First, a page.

Music Recommendations #5
Welcome to Music Recommendations, a series of blogs dedicated to recommending music I find enjoyable. These blogs will cover a wide range of music I’ve recently discovered or have enjoyed for a long time. My purpose in writing these blogs is to promote positivity and happiness pertaining to music, rather than be critical of music I don’t like. At least that’s what I hope to achieve. If you’re interested in buying any of the records, click the title of one for a direct link to Amazon.
Diving deep into my own individualistic ethos on a journey finding new music to encounter. Basically, no matter what’s going in the world, we’ll always have music. These last few days, I found myself listening to alternative rap and folk as part of my daily intake—themes of questioning, existence, and social realism run rampant through these albums. I digress, but let’s take a look.
I discovered this record very recently, and it’s a shame I didn’t sooner considering the artistic musical standpoint the album exemplifies. Benjamin Jaffe is one-half of honeyhoney, an Americana and alternative country duo. Oh, Wild Ocean of Love is Jaffe’s first attempt at a solo record, and it’s a compelling and euphoric listen. Unique production, songwriting, and song transitions encompass this alternative folk album. I highly recommend this album and anything from honeyhoney as well.
Earl Sweatshirt is one of my favorite lyricists in the rap game. Although my favorite album is his 2018 effort, Some Rap Songs, I’ve recently dived back into I Don’t Like Shit, I Don’t Go Outside. This album is a significant steppingstone for Earl, especially considering the pure lyrical and production standpoint compared to his previous mixtapes. Although his debut album, Doris, is a fine listen, I Don’t Like Shit, I Don’t Go Outside is where Earl comes into his own.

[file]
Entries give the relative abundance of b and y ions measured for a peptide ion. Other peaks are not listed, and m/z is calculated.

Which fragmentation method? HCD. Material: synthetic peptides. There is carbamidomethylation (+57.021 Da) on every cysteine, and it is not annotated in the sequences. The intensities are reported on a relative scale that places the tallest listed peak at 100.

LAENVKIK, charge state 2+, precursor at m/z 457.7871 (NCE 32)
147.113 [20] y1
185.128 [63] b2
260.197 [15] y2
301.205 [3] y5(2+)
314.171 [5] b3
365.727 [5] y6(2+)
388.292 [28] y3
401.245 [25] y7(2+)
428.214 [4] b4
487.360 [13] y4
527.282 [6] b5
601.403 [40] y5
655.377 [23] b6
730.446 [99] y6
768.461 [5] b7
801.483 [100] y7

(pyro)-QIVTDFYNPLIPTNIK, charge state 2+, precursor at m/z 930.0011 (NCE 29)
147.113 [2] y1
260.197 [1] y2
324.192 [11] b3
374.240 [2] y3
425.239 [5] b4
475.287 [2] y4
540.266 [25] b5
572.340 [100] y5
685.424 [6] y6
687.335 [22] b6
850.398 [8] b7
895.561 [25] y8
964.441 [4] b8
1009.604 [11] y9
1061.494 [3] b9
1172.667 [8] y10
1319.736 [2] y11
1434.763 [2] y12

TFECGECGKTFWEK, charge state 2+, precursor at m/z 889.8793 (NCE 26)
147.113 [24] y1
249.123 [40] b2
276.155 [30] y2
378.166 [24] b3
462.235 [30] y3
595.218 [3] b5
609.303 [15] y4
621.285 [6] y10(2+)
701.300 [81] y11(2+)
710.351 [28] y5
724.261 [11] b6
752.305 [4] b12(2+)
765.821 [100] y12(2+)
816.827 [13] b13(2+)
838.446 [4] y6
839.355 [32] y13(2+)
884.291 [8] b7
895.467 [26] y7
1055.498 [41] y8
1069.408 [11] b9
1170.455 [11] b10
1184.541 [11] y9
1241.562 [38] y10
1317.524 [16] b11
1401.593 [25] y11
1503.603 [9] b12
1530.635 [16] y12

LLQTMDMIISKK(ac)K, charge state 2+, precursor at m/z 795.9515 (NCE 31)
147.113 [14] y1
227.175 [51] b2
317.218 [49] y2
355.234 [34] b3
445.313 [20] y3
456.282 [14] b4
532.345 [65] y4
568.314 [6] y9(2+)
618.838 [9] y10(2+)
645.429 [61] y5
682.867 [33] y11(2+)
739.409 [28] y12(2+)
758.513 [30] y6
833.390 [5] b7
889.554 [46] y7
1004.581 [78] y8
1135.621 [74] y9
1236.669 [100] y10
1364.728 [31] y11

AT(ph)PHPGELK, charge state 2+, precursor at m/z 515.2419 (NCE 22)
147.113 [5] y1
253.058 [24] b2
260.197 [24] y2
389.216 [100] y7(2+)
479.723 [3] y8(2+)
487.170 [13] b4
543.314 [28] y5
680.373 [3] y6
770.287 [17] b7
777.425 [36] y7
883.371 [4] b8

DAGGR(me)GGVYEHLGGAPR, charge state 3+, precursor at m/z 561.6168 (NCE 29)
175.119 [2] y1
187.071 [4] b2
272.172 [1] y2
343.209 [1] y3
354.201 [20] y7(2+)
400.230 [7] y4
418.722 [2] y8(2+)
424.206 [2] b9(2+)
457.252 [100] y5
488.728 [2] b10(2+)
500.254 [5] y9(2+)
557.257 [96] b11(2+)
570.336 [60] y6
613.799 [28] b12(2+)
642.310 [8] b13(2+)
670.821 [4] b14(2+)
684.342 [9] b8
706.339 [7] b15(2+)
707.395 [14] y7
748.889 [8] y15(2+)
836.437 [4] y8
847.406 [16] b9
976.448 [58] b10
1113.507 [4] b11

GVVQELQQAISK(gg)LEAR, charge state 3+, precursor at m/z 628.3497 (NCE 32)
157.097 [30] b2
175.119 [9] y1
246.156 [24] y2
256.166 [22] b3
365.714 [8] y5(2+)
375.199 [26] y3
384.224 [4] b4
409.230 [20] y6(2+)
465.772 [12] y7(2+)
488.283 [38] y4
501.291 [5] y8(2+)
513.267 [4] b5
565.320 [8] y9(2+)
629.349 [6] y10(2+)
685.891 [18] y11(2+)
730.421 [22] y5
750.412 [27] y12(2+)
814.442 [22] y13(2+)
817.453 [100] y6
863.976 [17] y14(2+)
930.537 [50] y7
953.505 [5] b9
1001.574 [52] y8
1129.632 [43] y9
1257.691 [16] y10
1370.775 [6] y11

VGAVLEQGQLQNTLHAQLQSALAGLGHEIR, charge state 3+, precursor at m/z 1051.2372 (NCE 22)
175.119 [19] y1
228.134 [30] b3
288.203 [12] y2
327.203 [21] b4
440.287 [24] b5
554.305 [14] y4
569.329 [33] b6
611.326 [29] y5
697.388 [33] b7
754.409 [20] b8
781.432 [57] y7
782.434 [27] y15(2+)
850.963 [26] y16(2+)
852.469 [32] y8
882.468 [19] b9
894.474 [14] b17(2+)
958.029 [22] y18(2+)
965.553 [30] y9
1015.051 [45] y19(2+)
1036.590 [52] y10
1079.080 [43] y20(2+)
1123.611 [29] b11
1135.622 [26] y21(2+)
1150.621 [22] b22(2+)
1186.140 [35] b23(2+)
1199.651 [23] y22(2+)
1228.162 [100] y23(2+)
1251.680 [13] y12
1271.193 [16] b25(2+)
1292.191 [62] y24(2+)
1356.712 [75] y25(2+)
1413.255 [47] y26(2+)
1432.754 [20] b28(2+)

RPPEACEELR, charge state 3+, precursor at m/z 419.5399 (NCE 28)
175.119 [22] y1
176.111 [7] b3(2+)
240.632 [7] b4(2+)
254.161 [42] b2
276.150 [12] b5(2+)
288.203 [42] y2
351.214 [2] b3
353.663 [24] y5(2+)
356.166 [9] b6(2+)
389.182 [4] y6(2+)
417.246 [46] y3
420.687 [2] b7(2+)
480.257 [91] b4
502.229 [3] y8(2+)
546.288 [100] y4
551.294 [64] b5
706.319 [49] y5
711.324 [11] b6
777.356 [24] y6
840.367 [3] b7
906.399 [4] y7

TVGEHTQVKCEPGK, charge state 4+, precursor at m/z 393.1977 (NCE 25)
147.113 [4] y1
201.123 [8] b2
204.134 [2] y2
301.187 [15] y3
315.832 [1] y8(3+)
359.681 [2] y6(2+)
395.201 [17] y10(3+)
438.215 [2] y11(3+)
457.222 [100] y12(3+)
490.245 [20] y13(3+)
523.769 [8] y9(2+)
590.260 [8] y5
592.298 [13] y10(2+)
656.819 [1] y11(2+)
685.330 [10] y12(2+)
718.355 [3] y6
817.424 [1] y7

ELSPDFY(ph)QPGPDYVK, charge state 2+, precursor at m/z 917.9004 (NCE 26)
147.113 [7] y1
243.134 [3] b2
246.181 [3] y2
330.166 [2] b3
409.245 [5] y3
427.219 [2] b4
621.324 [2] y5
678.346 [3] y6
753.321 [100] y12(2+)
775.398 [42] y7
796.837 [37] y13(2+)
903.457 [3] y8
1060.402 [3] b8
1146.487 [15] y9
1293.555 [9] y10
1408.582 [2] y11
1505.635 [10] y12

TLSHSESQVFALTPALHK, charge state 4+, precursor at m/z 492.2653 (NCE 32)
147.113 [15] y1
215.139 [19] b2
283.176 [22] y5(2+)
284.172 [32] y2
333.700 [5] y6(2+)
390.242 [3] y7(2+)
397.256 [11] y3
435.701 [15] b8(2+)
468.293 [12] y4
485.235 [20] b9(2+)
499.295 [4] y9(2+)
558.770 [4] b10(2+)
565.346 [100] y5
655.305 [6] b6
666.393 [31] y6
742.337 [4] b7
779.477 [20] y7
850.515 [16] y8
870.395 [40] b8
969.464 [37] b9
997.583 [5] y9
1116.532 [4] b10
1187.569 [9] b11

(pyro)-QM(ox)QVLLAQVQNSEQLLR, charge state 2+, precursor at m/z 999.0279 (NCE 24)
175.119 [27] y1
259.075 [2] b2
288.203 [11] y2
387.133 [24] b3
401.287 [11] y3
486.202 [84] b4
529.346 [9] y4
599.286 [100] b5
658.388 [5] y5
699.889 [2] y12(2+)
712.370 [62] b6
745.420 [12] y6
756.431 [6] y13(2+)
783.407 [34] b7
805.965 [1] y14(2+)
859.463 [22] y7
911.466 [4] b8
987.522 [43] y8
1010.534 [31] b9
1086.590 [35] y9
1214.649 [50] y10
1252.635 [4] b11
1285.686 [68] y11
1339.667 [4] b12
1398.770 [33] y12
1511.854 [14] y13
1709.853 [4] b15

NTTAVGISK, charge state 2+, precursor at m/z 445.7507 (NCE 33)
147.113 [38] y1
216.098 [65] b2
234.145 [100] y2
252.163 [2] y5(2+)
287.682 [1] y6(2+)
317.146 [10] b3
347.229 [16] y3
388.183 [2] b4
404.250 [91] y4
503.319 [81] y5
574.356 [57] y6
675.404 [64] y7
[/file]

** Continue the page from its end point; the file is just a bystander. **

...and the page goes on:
Quite possibly my favorite punk album of all time, The Crack is a must-listen for anyone who deems themselves as a punk or music lover of any kind. For those of you who haven’t heard of The Ruts, they were an up and coming punk outfit from London, England. After the release of The Crack in 1979, vocalist Malcolm Owen died shortly after from a heroin overdose. In remembrance of Owen, be sure to listen to this record.
At this point, who doesn’t know who Bob Dylan is? If you’re not familiar with Blood on the Tracks, you at least have a generalized idea of who Bob Dylan is. Blood on the Tracks is one of Dylan’s most famous records, and rightfully so. The album birthed the iconic Dylan song, Tangled Up in Blue. What more could you want?
All links shown are affiliate links.